State Tax Rates And The Law Of Unintended Consequences

Today’s Wall Street Journal has an interesting article on what has happened in Maryland since they ‘raised the taxes on the rich’.  According to the article:

“The Baltimore Sun predicted the rich would “grin and bear it.”

“One year later, nobody’s grinning. One-third of the millionaires have disappeared from Maryland tax rolls. In 2008 roughly 3,000 million-dollar income tax returns were filed by the end of April. This year there were 2,000, which the state comptroller’s office concedes is a “substantial decline.” On those missing returns, the government collects 6.25% of nothing. Instead of the state coffers gaining the extra $106 million the politicians predicted, millionaires paid $100 million less in taxes than they did last year — even at higher rates.”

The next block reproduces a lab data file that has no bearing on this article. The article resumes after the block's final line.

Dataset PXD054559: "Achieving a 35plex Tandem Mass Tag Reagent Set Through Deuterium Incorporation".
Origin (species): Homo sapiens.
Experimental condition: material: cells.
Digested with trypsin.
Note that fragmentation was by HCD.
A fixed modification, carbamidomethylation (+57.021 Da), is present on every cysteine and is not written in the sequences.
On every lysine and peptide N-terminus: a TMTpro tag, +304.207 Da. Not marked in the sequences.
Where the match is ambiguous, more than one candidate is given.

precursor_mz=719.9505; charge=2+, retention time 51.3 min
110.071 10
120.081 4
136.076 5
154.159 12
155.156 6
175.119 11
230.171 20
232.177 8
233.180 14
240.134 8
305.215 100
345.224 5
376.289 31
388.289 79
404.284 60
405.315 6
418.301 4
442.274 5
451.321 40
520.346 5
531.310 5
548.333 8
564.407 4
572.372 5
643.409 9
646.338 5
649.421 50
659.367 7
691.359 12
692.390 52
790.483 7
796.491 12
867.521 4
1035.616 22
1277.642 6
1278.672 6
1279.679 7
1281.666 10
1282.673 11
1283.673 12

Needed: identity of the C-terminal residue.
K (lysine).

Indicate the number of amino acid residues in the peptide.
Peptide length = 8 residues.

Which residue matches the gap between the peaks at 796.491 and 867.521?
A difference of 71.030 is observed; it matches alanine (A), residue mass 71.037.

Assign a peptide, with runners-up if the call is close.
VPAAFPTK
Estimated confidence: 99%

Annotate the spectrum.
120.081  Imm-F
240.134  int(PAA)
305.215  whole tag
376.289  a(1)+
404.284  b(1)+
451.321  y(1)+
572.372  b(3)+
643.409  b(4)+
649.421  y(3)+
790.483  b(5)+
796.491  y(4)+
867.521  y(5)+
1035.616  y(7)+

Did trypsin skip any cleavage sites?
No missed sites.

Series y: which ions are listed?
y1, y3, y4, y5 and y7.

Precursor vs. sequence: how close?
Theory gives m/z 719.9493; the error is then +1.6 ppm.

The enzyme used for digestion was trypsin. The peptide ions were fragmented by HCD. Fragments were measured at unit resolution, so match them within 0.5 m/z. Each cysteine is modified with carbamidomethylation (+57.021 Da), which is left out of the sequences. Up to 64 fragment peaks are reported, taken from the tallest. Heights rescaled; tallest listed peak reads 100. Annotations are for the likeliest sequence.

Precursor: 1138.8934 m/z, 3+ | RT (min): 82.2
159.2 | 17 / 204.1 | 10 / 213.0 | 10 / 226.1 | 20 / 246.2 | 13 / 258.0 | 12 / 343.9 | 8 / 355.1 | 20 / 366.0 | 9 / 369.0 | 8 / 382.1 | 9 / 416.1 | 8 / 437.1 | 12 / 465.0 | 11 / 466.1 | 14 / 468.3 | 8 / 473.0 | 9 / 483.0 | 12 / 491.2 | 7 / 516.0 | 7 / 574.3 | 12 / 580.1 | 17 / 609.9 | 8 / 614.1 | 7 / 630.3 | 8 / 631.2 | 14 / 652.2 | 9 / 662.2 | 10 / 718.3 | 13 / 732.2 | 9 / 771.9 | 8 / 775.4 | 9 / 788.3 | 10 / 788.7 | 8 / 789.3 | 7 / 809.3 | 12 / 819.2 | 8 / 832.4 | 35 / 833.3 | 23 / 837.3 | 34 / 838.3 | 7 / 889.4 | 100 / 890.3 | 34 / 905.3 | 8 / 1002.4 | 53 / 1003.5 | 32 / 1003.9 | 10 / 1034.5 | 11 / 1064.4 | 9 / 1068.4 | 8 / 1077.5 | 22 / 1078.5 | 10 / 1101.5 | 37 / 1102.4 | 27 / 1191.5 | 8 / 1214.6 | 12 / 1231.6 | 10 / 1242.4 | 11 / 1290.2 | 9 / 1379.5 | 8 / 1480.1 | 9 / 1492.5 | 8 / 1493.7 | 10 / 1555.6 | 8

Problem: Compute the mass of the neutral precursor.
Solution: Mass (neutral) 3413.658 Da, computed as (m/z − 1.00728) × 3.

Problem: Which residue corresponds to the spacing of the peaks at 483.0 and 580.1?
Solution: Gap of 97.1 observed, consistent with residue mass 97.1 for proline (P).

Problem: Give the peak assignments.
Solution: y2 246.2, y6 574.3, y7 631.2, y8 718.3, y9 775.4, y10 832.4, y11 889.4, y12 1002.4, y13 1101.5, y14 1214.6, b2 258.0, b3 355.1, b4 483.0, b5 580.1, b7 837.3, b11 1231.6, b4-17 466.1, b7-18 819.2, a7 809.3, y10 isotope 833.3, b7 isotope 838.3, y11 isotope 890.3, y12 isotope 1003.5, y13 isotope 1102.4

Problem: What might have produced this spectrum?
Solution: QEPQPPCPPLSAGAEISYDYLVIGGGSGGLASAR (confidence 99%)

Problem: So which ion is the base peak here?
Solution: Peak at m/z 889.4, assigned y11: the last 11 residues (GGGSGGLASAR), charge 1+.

We need to look at the states as testing grounds for the consequences of government policies.  When you raise taxes, revenue goes down.  This has been proven statistically (see The Laffer Curve:  Past, Present, and Future at  The article at Heritage was written in June of 2004 and still holds true.

New York State is experiencing a loss of high-income people because of changes in their tax policies, and Maryland is doing the same.  Our state governments need to learn how to cut spending and lower taxes–not increase spending and raise taxes.